Mooted comparisons with compatriots Arcade Fire are at once accurate and wide of the mark with Broken Social Scene’s eponymous third record. Canada just might be the coolest country on the musical atlas right now, and this loose Toronto collective of 17 credited members – plus guests – back up the theory that there must be something in the air.
But where Win Butler’s operation keeps the tunes tight and the hooks plenty, Broken Social Scene seem content to construct their sprawling tracks of several pieces of different songs – and styles – that flow and fade into each other. Any one track can run the gamut of musical arrangement from shaky, emotive vocals through to brass-parped finales, howls and drumming so infectious it should come with a health warning.
As albums go, this is not a quickie, nor is it easy to dip in and out of. Playing like an indie-orchestral stream of consciousness, it comes packaged with abstract drawings and scribbled liner notes. Likely at its best listened to end to end somewhere without distractions, it heads off into experimental directions more than it emphasises the collective’s pop sensibilities.
These are buried in the record to be found, however. Here and there, a bawled chorus or repeated phrase sticks. Ibi Dreams Of Pavement (A Better Day) is one of the tracks that just about stands alone, like Arcade Fire with a hangover. But this is not a record for anyone looking for melodies to sing along to.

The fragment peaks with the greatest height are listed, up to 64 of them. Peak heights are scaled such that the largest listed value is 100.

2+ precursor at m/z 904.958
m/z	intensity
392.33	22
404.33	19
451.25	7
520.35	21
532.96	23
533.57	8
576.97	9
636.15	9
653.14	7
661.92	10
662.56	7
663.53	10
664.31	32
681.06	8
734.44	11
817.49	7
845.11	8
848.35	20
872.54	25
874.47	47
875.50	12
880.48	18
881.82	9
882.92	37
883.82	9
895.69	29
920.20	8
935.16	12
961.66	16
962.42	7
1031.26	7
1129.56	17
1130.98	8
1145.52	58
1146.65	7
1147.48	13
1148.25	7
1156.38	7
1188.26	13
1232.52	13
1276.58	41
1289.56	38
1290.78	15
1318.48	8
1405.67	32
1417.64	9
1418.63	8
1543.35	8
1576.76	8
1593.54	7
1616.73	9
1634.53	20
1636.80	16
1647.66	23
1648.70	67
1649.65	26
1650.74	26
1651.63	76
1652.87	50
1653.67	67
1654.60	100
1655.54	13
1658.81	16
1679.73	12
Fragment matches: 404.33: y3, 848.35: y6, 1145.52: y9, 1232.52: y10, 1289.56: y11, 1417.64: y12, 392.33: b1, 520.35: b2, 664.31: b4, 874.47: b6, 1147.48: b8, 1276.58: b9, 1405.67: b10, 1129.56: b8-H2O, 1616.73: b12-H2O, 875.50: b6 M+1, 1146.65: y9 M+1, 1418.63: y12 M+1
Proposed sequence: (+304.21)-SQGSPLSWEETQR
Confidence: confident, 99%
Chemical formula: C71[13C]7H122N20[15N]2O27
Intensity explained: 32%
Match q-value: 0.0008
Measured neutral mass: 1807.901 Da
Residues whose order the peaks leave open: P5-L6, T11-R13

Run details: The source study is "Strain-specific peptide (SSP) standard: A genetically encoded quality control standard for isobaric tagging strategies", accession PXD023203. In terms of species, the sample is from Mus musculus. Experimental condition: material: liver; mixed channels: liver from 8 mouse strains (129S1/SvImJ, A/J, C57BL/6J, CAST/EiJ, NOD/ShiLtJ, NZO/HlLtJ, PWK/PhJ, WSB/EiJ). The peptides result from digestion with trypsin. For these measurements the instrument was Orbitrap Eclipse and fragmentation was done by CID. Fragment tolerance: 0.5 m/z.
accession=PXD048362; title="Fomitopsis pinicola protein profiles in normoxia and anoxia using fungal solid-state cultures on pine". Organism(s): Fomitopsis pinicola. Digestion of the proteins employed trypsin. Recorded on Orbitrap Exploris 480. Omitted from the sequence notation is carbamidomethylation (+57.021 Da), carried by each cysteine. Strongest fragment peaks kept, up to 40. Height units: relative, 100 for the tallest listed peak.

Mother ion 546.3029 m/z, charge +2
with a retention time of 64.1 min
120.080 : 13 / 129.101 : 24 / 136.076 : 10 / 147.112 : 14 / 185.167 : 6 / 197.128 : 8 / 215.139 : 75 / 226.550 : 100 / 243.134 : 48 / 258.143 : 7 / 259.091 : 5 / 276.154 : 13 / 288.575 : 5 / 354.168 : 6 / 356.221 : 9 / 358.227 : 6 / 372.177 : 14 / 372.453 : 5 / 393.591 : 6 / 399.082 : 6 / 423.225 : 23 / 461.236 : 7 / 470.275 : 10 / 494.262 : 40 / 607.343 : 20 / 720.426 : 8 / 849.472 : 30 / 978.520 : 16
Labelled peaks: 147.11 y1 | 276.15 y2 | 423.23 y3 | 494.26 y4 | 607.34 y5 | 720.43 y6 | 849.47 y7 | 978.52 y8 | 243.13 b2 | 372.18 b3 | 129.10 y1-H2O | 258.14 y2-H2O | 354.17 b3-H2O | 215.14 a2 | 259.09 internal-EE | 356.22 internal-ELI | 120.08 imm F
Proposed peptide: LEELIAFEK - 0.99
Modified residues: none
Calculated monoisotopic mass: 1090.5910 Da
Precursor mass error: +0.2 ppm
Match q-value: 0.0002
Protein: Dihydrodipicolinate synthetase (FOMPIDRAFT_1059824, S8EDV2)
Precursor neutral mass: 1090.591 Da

You Forgot It In People was their previous outing, in 2002, since when their numbers have burgeoned. If all these people have some input to the creative process, it shows. In places it’s intense, in others comforting.
As the record progresses, interesting nuances here and out-of-focus musings there gradually become secondary to a need for something like a structure, a beginning and an end, a variation. All of these are to be found, but they’re not instantly obvious. Cerebral listening.
By the time It’s All Gonna Break finally peters out, something like 10 minutes after it started, to brass parps straight from Ravel’s Bolero (they’ve obviously been listening to fellow Canadian Rufus Wainwright‘s Oh What A World), the urge to hit the repeat button is simultaneously overwhelming and overwhelmed by the desire to have a break with some easy-on-the-ear pop.
But there’s a spare bits EP included with the record, making this essentially a double album. Let it never be said they don’t at least give volume for money. Included here is the quietly lovely All My Friends and Major Label Debut (Fast), the original, euphoric and far more memorable version of the slower main CD recording. Further on, Canada vs America repeats the refrain “Big guns are coming” ad nauseum. Maybe there was something ironic there that I missed, but the EP comes across like a collection of out-takes.
An album that just about defines the tradition of democratic, indie-orchestral music making, Broken Social Scene is extraordinary. Yet the niggling feeling remains – especially remembering those Arcade Fire comparisons – that an editor was needed, and while in its way fascinating, it’s not quite as great as it could be.